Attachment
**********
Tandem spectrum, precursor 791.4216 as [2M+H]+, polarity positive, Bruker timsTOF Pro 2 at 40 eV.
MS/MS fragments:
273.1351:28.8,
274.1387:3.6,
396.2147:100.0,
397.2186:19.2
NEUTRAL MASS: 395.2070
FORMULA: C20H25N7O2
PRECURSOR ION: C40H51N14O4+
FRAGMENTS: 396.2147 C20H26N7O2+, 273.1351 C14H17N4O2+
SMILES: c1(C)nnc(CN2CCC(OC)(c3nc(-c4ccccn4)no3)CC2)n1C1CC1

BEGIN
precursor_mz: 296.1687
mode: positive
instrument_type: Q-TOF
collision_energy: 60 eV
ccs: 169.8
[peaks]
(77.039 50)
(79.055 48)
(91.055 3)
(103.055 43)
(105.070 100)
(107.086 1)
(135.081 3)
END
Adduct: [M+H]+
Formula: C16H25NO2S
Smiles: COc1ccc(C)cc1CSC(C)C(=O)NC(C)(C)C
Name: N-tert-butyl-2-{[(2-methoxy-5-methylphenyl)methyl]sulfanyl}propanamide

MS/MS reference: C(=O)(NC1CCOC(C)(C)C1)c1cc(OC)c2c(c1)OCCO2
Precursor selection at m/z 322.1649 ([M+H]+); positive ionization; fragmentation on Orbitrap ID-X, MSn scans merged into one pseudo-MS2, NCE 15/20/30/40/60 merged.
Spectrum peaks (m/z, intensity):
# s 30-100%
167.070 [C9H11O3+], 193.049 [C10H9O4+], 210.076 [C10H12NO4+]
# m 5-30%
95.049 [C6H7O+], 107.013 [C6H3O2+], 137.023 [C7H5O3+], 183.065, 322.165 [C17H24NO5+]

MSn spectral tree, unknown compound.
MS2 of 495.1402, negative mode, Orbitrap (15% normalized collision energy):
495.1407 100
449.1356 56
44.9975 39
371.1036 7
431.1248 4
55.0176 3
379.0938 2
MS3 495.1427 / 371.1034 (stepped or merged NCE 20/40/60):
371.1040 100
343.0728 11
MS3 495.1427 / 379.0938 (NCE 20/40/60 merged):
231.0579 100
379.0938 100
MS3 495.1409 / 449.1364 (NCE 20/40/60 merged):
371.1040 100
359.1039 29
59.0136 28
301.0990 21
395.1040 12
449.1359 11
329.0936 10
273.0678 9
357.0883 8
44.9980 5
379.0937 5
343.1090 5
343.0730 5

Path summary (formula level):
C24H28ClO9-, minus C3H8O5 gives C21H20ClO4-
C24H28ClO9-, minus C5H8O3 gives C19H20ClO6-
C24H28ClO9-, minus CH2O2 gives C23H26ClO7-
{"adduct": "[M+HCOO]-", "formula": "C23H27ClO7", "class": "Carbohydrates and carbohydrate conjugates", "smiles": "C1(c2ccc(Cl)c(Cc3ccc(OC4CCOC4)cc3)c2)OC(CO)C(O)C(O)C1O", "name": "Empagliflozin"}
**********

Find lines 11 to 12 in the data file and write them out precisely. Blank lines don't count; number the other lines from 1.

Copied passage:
SMILES: c1(C)nnc(CN2CCC(OC)(c3nc(-c4ccccn4)no3)CC2)n1C1CC1

BEGIN